5 Planetary data applied to Keplerʼs Third Law Earth Mars Jupiter Saturn Uranus Neptune Pluto Kepler arrived at his laws through careful analysis of experimental data Newton showed that keplers laws could be derived mathematically from the law of universal gravitation and the laws of motion He also showed that for any reasonable form for the gravitational force law, only one that depends on the inverse square of the distance is fully consistent with Kepler s law He thus used Keplers laws as evidence in favor of his law of universal gravitation If you go through the work you will arrive at a relationship between Keplers and Newtons which is based on the period and the radius Equation Box 6-7 This is also another interpretation of Kepler s third law You can not compare Earth-Moon to Sun-Mars... The gravity attraction is based on separate things Measurements on the orbits of the planets indicated that they did not precisely follow Kepler s laws there are slight deviations from perfectly elliptical orbits This is due to bodies interacting with one another as they go through their orbit But because of these small forces each planetary orbit should depart from a perfectly ellipse orbit- these deviations are perturbations These perturbations also have lead to the discovery of other planets like Neptune and pluto Planets around other stars also wobble The laws formulated by Newton are referred to as casual laws Causality means the idea that one occurrence can cause another 5 RoessBoss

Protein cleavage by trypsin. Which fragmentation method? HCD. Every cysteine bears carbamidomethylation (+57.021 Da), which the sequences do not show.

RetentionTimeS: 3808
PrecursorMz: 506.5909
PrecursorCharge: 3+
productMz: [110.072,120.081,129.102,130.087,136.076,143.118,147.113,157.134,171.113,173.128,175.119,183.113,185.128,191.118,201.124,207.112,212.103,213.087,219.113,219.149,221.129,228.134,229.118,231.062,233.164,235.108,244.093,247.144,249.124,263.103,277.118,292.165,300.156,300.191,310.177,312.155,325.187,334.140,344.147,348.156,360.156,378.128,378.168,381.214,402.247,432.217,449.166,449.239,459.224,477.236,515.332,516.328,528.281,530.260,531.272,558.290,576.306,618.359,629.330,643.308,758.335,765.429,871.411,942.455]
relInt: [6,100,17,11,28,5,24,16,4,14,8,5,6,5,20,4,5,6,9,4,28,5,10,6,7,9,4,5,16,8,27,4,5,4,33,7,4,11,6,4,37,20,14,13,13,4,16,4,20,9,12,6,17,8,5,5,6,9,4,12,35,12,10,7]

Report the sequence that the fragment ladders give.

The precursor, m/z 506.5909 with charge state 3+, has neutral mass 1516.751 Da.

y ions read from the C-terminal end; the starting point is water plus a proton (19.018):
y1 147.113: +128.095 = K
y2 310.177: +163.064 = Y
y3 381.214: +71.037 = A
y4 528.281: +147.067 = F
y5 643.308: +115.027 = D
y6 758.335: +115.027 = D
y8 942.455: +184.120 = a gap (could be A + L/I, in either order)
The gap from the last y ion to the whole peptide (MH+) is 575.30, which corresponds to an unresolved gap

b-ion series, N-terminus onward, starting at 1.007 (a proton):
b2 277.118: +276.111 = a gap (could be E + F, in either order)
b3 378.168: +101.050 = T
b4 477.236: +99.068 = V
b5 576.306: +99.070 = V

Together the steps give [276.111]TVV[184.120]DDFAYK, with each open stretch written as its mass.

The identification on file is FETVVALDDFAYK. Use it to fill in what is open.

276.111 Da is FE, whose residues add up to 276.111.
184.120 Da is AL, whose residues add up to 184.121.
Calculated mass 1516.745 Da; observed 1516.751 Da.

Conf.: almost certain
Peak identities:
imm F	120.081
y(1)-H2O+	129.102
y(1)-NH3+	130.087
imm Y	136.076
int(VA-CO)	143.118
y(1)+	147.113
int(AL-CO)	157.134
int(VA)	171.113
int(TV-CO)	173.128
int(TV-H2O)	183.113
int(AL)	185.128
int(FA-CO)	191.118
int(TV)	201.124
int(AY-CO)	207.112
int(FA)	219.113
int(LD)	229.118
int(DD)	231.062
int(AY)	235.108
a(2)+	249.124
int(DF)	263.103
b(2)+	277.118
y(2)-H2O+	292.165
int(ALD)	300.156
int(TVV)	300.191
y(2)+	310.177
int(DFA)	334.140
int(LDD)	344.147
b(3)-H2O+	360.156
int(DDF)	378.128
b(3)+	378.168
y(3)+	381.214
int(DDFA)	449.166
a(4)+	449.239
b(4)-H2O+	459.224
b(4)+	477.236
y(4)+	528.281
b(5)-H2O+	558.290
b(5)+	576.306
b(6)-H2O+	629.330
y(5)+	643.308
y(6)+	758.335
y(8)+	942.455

6 6-6 Gravitational Field most of the forces we meet in everyday life are contact forces- push or pull on a lawn mower etc gravitational force acts over a distance- there is a force even when the two objects are not in contact The idea of a force acting at a distance was a difficult one for early thinkers- Newton himself felt uneasy with this concept when he published his law Another point of view that avoids some of these conceptual difficulties is the concept of the field- developed by Michael Faraday to aid in the understanding of the electromagnetism Later on it was applied to gravity According to the field concept a gravitational field surrounds every body that has mass and this field permeates all of space A second body at a particular location near the first body experiences a force because of the gravitational mass is considered to act directly on this mass (we are closer to the idea of a contact force) We can quantitatively define the gravitational field as the gravitational force per unit mass at any point in space If we want to measure the gravitational field at any point- we place a small test mass m at that point and measure the force exerted on it Equation Box 6-8 The units of g are N/kg It is clear that the gravitational field which an object experiences has magnitude equal to the acceleration due to gravity at that point 1 N = 1 kg m/s^2- which is why we use the units m/s^2 6-7 Types of Forces in Nature Newton s law of universal gravitation depends on the distance between the masses of the objects involved Newtons second law on the other hand tells how a body will accelerate due to any type of force in the twentieth century physicist came to recognize four different fundamental forces in nature o the gravitational force o the electromagnetic force o the strong nuclear force o weak nuclear force 6 RoessBoss